, Nov 20, 2005
    #7
  8. Igor Mamuzic Guest

    no, but if you have access switches cross-connected with the distribution
    switches, that is, each access switch is connected with each of the
    distribution switches increasing L2 links to 4 - real redundancy, L2 loops
    are possible, so it could be wise to have STP running. Draw yourself a
    topology as discussed in this conversation (2x dist and 2x access switches)
    and try to "send" unknown unicast frame from one of the access layer
    switches to the host accidentally off-line but connected in the same VLAN
    and then enjoy "looking" this frame looping around:)
    Remember, HSRP is L3 redundancy technology... It will not do nothing if you
    don't need to reach hosts on another IP network or subnet, but STP will
    handle it instead.

    B.R.
    I


    <> wrote in message
    news:...
    >
    > Igor Mamuzic wrote:
    >
    >> you still have L2 redundant connection between access
    >> layer and distribution, so STP is necessary to provide loop free L2
    >> network.
    >> Yes, loops caused by for example unknown unicast frames are still a real
    >> threat even if we have L3 links between dist. switches.
    >>

    >
    > So you mean I can have L2 loops even if I have a triangle made of one
    > L3 and two L2 links?
    >
    Igor Mamuzic, Nov 20, 2005
    #8
  9. Guest

    Ah, I finally got it! That's what I was missing.
    Thank you very much everybody for your help
    , Nov 20, 2005
    #9
  10. DigitalVinyl Guest

    wrote:

    >
    >Ah, I finally got it! That's what I was missing.
    >Thank you very much everybody for your help


    Spanning tree is so simple its invisible when it works, but the more
    complex models can get out of hand. I'm working with a large campus
    using the cisco model and it took some figuring to learn how to
    correctly configure things.


    Remember that one of the downstream trunks will not be
    forwarding(blocked). And if each vlan runs a instance of spanning
    tree, the common suggested design alternates VLANs across the two
    possible forwarding trunks.

    To make it easy for us to remember...

    We assign odd VLANs HSRP priority to RTR1, which means we add a DELAY
    on RTR2 for that VLAN interface. We make the RTR1 switch the STP root
    for the VLAN. This means the RTR interface is attached to the STP
    root. An optimal path.

    We assign even VLANs HSRP priority to RTR2, which means we add a DELAY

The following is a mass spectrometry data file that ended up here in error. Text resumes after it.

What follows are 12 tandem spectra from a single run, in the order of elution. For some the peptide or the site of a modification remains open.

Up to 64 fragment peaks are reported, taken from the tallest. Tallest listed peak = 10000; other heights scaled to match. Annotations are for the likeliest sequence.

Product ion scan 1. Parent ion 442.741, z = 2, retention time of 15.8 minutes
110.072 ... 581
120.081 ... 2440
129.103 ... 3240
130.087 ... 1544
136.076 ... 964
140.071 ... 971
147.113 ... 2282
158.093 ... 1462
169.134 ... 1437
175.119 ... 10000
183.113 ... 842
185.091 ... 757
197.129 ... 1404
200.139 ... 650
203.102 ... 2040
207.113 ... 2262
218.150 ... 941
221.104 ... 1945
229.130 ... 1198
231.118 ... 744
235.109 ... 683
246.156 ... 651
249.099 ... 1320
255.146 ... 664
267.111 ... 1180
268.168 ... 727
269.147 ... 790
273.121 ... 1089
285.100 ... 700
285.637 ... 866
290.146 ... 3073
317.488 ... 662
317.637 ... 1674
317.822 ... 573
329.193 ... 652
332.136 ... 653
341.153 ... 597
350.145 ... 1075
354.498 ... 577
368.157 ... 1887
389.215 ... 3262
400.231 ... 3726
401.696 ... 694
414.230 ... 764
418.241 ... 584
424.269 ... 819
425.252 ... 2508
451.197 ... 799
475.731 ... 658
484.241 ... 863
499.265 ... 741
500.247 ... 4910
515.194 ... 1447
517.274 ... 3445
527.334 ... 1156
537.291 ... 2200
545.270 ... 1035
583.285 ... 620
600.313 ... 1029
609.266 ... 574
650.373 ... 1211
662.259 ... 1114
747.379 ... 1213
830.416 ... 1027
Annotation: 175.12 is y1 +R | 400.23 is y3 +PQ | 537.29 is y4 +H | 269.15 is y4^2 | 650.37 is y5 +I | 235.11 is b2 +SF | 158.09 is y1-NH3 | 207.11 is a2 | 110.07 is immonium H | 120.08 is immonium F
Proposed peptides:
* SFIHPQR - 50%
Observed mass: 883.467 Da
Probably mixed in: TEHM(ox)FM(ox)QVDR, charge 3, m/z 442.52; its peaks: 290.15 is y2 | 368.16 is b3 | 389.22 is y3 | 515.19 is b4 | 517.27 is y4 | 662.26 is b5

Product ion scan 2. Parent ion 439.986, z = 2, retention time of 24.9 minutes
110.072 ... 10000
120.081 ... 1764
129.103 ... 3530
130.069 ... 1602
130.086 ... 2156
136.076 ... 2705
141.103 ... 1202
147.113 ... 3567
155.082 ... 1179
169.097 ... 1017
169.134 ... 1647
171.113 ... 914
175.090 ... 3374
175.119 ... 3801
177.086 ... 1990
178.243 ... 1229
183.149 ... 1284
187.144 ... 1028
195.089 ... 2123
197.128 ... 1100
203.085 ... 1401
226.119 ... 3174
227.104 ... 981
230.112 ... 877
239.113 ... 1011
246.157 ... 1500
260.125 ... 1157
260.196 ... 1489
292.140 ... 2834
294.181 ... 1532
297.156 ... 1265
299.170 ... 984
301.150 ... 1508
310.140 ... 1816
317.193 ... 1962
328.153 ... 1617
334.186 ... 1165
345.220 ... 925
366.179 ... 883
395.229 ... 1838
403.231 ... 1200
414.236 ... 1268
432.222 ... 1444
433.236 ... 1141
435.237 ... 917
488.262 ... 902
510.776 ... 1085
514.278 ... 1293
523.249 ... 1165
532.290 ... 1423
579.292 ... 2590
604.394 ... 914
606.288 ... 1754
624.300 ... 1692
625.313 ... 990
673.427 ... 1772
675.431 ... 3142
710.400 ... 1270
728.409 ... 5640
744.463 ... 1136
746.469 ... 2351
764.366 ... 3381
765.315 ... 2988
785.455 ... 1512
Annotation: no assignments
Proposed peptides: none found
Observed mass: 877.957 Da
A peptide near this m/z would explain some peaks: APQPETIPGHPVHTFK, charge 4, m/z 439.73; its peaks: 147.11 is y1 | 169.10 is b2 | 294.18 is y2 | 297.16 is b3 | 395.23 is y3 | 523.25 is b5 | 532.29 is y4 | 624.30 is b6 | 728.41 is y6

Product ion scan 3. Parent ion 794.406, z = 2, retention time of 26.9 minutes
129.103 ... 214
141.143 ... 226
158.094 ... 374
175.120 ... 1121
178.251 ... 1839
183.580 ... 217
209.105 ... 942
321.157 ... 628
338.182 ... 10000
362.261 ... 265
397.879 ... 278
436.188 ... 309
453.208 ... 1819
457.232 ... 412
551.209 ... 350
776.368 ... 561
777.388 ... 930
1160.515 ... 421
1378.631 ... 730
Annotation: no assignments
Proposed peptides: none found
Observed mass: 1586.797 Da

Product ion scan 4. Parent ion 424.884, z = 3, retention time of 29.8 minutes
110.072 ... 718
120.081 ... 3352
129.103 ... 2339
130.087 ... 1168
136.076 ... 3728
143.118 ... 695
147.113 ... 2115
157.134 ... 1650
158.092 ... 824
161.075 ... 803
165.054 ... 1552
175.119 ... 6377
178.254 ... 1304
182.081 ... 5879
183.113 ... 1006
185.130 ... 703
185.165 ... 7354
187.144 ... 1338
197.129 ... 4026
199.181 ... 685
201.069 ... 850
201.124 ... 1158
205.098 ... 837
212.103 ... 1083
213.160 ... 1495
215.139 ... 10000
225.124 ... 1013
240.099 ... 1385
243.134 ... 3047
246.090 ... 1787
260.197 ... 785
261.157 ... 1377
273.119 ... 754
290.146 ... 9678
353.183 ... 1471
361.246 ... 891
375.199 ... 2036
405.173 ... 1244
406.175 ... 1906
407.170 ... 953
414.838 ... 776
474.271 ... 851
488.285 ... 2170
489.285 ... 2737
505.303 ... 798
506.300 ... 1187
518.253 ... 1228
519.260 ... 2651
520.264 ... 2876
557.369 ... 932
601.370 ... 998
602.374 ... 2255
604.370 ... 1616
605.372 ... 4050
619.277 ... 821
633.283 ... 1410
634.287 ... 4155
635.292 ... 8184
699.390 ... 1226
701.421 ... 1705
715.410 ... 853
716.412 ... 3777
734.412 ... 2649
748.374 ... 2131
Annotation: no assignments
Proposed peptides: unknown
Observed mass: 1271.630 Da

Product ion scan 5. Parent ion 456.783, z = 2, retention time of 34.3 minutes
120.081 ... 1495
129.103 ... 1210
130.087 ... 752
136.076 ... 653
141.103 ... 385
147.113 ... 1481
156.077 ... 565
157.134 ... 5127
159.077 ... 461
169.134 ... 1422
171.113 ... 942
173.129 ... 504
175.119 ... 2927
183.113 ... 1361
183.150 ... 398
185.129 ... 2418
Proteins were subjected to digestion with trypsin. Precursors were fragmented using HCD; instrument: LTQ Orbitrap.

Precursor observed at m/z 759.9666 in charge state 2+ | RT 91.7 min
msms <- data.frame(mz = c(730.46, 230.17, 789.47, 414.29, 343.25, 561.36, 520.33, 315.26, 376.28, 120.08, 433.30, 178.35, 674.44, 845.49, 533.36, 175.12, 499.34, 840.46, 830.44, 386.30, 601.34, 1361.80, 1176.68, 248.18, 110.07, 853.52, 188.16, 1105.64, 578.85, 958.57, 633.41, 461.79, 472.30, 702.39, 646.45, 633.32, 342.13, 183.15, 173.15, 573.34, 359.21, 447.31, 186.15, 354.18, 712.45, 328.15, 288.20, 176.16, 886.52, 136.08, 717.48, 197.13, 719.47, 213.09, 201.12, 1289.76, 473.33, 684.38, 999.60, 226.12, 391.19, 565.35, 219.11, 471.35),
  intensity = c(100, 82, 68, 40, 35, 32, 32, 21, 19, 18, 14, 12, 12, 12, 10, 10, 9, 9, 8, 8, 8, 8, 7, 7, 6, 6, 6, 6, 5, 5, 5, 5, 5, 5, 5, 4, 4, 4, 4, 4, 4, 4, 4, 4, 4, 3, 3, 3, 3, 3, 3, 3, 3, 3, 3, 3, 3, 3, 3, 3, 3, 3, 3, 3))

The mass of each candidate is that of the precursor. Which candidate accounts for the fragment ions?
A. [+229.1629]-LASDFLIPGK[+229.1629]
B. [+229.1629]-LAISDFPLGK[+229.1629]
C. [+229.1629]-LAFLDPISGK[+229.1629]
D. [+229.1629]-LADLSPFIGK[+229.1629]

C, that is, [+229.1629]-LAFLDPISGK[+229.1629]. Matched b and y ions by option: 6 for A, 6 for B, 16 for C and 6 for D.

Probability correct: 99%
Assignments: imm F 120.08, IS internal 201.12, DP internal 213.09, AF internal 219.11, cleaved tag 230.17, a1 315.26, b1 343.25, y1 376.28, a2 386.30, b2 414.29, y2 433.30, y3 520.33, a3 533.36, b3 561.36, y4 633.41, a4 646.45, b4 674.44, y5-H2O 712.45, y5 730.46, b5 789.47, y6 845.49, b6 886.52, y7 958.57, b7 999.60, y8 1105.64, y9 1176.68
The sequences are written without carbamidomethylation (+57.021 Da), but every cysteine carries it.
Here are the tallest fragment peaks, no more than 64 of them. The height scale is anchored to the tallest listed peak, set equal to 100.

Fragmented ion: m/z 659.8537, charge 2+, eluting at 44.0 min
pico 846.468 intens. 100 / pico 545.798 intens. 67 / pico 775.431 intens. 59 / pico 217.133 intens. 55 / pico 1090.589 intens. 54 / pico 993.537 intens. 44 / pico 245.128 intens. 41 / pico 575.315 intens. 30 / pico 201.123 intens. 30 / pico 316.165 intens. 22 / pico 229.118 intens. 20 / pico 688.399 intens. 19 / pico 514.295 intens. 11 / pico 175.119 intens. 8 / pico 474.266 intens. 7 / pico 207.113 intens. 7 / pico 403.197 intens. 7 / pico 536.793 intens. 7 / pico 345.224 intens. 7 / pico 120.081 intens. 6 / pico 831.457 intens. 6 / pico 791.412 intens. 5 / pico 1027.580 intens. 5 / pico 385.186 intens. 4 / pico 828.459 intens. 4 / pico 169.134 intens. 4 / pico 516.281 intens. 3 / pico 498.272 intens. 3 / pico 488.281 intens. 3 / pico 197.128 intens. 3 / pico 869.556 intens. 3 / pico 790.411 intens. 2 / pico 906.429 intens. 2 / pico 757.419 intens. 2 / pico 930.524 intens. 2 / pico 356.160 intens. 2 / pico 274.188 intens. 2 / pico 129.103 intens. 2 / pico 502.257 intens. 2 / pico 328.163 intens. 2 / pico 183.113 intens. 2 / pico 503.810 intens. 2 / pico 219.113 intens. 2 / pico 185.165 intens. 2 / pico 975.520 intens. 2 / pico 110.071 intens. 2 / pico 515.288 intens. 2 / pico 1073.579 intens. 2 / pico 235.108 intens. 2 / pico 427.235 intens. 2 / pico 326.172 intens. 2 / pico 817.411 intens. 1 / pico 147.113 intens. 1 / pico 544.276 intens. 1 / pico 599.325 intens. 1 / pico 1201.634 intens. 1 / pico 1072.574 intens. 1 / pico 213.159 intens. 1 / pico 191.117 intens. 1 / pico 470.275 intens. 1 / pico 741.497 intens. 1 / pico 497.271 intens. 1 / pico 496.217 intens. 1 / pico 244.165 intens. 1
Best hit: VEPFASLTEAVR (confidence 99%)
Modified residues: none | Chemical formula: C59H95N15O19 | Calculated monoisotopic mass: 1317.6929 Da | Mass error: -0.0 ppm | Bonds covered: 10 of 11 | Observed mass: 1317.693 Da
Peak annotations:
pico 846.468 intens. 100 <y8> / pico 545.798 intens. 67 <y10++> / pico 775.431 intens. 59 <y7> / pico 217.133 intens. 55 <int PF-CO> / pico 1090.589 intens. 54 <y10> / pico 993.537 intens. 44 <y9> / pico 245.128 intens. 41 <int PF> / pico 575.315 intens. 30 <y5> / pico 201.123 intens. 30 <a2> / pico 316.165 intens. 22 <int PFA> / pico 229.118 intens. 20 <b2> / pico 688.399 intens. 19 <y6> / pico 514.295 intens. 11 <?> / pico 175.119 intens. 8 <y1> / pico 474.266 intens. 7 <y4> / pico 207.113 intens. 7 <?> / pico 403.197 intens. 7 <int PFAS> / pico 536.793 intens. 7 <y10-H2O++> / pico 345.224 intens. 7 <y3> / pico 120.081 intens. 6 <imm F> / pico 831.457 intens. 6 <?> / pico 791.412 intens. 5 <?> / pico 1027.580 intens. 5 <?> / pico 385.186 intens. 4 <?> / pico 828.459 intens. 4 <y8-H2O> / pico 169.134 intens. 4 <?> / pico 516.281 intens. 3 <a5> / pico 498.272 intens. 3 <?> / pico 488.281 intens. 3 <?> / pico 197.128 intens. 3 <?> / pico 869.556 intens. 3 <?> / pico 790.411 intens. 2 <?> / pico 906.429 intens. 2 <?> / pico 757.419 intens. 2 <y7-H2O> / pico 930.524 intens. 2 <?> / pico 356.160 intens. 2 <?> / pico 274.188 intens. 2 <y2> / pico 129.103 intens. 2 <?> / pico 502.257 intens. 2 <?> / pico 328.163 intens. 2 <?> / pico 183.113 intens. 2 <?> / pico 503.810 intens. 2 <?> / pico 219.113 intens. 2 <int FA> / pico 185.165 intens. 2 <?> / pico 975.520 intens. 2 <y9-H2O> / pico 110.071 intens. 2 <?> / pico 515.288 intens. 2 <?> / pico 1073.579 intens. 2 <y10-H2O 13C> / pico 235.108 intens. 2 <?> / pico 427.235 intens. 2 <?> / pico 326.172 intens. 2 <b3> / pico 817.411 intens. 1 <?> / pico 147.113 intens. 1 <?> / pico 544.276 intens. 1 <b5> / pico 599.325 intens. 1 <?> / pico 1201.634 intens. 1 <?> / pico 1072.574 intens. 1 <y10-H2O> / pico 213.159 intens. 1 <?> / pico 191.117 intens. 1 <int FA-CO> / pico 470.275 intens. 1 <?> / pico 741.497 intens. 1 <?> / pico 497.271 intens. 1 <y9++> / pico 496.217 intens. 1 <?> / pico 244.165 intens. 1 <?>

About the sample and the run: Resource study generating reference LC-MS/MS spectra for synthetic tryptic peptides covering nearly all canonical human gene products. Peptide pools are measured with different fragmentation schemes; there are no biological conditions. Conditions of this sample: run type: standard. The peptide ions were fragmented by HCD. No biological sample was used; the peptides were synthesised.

on RTR1 for that VLAN interface. We make the RTR2 switch the STP root
    for the VLAN.

    The DELAY keeps return traffic going to the active HSRP router. If all
    your HSRP priorities were on a single router I don't think you would
    have to worry about setting DELAY.


    One thing which took some research to find and understand...
    If you don't follow a three-tier design limit, you also have to worry
    about STP diameter. The metrics are tuned for a diameter of 7 switch
    hops from the farthest possible points. This means a max of 4 layers
    of switches from distribution down. We had a diameter of 11 switches
    in some places and STP stability was very bad. Have to remember that
    wireless APs count as a switch/bridge.

    You measure the seven hops by rising and falling through the layer 2
    switches. Like traversing a family tree. i.e.

    level 3---level 2---level 1---distrib---level 1---level 2---level 3---

    THe cisco model documentation never shows more than level 1 access
    switches, but in reality, you at least end up with level 2. We also
    had prolems due to chains of switches

    DISTRIBuTION------ACCESS #1---ACCESS #2---ACCESS #3---ACCESS #4
    | |
    \_______________________________________________________/
    (access #4 loops back to Distribution)

    Depending upon how spanning tree sets up this could be a chain of
    four, two chains of two, one & three. Setting port costs makes the
    layout predetermined--which is a goal. Nothing should be left to
    chance or determined by random hardware and port connections.


    Last thing that bit us in the ass... PORTFAST not being used.
    Constantly flushes MAC tables on the switches and increases unicast
    flooding.


    It was a bitch getting all this stuff in order this summer. We went
    from having 600 spanning tree root change events in 20 days to 2 in
    the next 60 days. And those two events were legitimate.


    DiGiTAL_ViNYL (no email)
    DigitalVinyl, Nov 21, 2005
    #10
  11. Guest


    > This is what I wanted to hear.
    > Anyway, that document leaves me a bit puzzled ...
    > at first it says: use a L3 link between distribution switches, don't
    > use a L2 link because keeping in sync HSRP and STP for different VLANs
    > is tedious and error prone. Then it goes on showing a config with HSRP
    > + L3 link + STP root.



    No, this is what you want to hear:)
    That's my view anyway.